Frequently Asked Questions
Will spray polyurethane insulation absorb or entrap moisture?
- Most moisture problems in houses are due to moisture entry from air leakage. Because spray polyurethane insulation provides such an excellent air barrier, this source of moisture is virtually eliminated. Other potential sources of moisture can be excluded with proper construction techniques and materials. Unusual building use (such as freezers or swimming pool buildings) may require a vapor retardant. Contact Premium Spray Products regarding your specific situation if you have any questions. For more information: read about moisture vapour transmission.
How does closed-cell spray foam provide moisture protection, yet still breathe?
- Unlike cellulose and fiberglass materials, closed-cell foam is impervious to water absorption and wicking. Yet, like Gortex® fabric, the closed cell structure allows the passage of water vapor (high energy particles) to allow your home envelope to “breathe”. Liquid water has much larger particles and is unable to pass into or through a closed-cell foam barrier.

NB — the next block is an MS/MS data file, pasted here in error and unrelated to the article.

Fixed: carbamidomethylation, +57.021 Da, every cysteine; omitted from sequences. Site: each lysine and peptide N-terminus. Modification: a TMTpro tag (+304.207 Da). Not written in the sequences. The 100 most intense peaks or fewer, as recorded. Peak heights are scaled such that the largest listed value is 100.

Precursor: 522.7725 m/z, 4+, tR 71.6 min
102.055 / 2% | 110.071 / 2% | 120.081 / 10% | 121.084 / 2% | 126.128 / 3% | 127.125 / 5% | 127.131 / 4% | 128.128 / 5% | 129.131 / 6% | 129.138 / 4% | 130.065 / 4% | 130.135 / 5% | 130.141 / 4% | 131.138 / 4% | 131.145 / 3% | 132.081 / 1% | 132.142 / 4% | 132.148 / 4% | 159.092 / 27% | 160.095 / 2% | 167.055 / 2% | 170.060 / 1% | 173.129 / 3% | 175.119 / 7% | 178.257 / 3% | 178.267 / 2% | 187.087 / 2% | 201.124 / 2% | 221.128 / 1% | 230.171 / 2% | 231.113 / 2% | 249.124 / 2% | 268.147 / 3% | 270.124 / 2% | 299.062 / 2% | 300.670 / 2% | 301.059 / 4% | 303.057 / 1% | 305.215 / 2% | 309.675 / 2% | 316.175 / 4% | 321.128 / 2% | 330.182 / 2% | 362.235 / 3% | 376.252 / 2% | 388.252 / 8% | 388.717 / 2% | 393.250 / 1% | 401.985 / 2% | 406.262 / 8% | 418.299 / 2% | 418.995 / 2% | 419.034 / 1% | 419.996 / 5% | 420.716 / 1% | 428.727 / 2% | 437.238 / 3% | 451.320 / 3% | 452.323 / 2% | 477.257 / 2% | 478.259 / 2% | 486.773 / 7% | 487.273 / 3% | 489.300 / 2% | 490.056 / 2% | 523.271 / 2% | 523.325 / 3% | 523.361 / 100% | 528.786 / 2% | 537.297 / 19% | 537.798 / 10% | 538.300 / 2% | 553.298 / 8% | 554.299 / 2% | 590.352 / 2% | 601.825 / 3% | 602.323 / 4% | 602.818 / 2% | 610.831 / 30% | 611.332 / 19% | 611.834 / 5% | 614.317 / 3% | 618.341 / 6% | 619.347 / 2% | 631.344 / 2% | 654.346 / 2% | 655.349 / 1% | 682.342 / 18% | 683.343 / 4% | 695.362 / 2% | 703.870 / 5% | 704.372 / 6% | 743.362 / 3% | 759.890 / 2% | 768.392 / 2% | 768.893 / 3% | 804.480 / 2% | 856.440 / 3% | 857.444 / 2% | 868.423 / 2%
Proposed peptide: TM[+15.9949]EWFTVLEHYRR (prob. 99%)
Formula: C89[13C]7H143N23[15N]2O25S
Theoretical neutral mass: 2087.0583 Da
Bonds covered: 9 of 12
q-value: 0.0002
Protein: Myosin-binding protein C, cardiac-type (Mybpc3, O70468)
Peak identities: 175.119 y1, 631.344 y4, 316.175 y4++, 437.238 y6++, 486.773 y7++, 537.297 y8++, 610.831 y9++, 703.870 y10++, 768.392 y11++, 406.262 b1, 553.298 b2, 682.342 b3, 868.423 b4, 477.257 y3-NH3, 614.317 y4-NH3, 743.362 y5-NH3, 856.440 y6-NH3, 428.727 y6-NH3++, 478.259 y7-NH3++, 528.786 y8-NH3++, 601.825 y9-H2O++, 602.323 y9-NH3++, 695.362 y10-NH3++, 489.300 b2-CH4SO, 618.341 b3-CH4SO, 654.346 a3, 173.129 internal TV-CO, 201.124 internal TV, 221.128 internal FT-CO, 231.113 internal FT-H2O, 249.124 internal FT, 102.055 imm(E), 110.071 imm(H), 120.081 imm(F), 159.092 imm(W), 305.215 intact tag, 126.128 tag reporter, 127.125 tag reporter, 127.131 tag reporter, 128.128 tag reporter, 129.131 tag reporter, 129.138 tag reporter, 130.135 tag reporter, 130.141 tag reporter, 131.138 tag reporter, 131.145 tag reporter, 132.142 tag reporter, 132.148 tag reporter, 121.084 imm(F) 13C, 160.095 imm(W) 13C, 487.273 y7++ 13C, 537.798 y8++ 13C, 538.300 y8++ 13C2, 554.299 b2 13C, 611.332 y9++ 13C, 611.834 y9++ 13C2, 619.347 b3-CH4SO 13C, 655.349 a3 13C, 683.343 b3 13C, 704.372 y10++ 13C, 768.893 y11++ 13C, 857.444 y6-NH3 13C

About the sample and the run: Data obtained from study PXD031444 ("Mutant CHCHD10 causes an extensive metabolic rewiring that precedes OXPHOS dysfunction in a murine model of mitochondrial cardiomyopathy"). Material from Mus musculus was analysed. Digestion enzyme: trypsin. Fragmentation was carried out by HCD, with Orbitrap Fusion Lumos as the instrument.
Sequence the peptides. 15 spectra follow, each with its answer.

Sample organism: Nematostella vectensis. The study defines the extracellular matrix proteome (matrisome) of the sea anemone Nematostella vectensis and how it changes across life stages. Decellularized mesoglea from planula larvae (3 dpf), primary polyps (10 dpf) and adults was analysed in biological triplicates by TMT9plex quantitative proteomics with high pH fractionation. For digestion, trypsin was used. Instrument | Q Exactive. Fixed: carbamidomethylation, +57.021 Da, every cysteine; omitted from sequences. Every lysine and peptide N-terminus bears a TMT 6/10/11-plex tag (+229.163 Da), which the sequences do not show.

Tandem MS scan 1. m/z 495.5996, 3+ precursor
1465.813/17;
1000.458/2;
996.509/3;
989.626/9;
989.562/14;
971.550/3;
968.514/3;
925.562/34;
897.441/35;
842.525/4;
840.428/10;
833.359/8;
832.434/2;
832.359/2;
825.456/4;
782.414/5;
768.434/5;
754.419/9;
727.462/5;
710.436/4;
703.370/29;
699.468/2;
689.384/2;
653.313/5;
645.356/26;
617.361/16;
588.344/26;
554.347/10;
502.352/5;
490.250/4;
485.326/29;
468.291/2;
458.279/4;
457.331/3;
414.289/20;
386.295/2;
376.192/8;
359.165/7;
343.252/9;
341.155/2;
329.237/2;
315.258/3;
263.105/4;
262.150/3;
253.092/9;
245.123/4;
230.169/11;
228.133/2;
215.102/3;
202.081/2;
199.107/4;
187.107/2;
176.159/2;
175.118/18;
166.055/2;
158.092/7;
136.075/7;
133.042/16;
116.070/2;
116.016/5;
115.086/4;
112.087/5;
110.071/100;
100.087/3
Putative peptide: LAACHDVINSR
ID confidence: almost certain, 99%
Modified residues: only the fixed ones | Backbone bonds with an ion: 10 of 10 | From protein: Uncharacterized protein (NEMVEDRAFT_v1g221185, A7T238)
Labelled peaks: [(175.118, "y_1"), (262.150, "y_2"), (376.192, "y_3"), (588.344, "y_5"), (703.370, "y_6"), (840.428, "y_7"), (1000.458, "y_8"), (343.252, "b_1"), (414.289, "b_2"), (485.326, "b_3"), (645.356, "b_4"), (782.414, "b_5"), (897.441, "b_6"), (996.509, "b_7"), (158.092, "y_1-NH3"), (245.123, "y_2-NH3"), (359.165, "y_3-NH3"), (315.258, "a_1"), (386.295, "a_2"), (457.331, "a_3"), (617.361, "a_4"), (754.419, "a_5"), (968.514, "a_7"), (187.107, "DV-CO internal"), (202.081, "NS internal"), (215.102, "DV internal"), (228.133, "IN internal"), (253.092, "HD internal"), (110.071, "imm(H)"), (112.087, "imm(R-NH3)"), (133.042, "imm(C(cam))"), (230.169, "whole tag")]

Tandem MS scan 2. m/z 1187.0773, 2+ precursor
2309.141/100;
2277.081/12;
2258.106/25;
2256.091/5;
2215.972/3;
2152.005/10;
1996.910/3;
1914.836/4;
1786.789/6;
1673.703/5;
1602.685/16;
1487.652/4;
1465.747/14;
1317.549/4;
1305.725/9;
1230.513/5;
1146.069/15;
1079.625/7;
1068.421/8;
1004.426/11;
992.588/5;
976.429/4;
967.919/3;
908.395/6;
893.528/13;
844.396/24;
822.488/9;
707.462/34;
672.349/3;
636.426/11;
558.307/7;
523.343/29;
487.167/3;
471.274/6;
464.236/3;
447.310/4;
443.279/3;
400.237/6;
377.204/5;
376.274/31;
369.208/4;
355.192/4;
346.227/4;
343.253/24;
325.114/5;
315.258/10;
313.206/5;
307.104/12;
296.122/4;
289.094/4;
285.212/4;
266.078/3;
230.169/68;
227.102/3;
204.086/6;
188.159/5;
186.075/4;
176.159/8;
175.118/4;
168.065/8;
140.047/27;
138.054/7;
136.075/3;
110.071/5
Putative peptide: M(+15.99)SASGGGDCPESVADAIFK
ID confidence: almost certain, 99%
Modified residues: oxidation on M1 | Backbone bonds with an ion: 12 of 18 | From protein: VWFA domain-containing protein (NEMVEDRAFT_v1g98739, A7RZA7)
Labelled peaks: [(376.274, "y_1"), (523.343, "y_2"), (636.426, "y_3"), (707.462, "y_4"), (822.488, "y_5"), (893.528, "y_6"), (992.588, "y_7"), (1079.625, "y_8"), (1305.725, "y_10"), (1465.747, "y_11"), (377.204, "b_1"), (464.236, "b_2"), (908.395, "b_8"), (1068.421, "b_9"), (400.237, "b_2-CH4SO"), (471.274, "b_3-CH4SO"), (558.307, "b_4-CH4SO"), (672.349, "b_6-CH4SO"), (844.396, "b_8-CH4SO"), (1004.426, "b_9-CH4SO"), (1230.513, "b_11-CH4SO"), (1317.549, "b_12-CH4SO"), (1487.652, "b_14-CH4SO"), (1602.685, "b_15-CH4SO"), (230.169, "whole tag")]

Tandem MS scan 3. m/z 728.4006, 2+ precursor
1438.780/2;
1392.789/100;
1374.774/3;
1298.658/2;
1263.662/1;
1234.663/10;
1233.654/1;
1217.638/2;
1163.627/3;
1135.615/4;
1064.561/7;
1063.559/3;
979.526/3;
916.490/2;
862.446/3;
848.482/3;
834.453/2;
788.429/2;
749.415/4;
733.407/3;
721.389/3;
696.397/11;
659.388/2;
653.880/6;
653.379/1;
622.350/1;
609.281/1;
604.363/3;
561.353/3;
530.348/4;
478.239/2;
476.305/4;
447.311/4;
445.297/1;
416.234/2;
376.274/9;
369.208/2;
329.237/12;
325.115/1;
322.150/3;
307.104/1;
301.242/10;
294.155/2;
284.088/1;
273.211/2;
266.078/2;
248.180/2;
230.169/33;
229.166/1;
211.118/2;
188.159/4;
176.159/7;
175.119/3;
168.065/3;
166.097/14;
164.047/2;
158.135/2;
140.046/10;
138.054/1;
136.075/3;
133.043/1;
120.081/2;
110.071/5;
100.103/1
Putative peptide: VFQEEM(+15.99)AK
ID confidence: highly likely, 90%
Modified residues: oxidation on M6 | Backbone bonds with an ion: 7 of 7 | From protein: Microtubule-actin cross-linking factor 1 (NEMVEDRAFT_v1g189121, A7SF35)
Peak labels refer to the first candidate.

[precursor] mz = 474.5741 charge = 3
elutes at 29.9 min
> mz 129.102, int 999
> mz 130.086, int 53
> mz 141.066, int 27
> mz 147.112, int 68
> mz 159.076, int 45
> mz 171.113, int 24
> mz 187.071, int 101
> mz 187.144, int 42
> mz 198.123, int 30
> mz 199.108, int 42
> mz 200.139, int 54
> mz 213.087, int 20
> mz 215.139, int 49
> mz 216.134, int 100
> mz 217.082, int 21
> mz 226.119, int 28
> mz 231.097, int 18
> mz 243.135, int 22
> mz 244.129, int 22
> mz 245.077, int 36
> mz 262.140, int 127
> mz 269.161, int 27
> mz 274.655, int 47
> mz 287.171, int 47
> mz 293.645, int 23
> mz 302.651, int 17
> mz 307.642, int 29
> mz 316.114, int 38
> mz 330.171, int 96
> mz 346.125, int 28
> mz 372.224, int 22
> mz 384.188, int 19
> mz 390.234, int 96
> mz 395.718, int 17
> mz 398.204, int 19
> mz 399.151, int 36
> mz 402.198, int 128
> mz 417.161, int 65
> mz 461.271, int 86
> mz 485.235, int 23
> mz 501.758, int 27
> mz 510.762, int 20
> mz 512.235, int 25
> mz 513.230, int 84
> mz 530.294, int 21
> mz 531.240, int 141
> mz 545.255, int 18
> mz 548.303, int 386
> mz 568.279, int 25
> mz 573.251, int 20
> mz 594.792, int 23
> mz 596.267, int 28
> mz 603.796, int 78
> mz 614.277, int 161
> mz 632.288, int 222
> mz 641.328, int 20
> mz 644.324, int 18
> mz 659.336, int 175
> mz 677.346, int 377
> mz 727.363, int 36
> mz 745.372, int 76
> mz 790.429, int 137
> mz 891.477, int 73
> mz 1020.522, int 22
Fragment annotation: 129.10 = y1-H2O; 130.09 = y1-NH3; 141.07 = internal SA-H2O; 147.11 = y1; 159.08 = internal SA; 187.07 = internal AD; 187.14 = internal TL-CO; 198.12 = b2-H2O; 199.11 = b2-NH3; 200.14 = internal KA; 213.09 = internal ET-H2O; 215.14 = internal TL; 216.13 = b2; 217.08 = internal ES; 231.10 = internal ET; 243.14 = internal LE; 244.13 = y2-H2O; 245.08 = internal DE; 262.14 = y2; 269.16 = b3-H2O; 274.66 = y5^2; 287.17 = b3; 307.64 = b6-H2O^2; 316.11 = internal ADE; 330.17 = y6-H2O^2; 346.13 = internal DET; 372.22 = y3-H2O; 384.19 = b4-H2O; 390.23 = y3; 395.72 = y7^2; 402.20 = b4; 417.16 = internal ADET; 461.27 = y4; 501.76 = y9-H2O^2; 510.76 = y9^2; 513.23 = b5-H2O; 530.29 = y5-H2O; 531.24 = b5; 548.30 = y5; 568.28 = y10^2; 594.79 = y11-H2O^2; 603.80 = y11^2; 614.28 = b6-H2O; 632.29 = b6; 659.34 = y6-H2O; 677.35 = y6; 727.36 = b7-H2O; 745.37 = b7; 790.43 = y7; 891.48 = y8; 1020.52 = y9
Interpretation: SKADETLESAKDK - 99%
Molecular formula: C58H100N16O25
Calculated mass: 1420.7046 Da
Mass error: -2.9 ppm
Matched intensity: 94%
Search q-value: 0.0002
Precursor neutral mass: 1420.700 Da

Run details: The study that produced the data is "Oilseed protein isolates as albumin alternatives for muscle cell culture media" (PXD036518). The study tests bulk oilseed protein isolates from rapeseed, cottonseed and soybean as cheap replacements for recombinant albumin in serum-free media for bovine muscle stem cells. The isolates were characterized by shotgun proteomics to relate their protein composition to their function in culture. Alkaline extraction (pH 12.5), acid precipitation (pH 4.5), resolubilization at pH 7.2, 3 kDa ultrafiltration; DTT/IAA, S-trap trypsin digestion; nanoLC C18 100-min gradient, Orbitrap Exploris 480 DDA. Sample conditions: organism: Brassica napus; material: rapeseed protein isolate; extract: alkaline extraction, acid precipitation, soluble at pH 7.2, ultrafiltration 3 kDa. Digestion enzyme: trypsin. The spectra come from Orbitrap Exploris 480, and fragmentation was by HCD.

If you spray the underside of a roof deck with SPF insulation, should you vent the attic?
- No, the application of SPF insulation to the underside of the roof deck minimizes the potential for condensation. The SPF insulation develops a thermal and moisture gradient that avoids the development of dew point conditions in the attic. Because of this, moisture won’t condense or accumulate and, therefore, does not need to be vented to the exterior.
Is spray polyurethane insulation code approved?
- Yes. Building codes provide for the use of spray polyurethane insulation. The material and application are described in section 705.1 and 705.2. The code also details the use of thermal barriers.
Can spray polyurethane insulation be applied directly to electrical wiring? What about installed electrical devices like recessed lights?
- Spray polyurethane can be applied directly to electrical wiring. Recessed lights or other fixtures may require a certain amount of air circulation around them for cooling purposes. In these cases, a box can be build around the fixture with gypsum wall board; then spray foam can be sprayed directly to the outside of the box.
At what point in the construction of my house should spray polyurethane insulation be applied?
- Normally spray polyurethane insulation is installed at the same point in the construction cycle as other types of insulation. That is, it should be installed after the rough plumbing, electrical wiring, and heating and air conditioning ducts have been installed. If you decide to seal the entire exterior house shell with spray polyurethane, spray insulation may need to be applied in some areas before the ductwork is installed.
Won’t sealing my house lead to indoor air quality problems?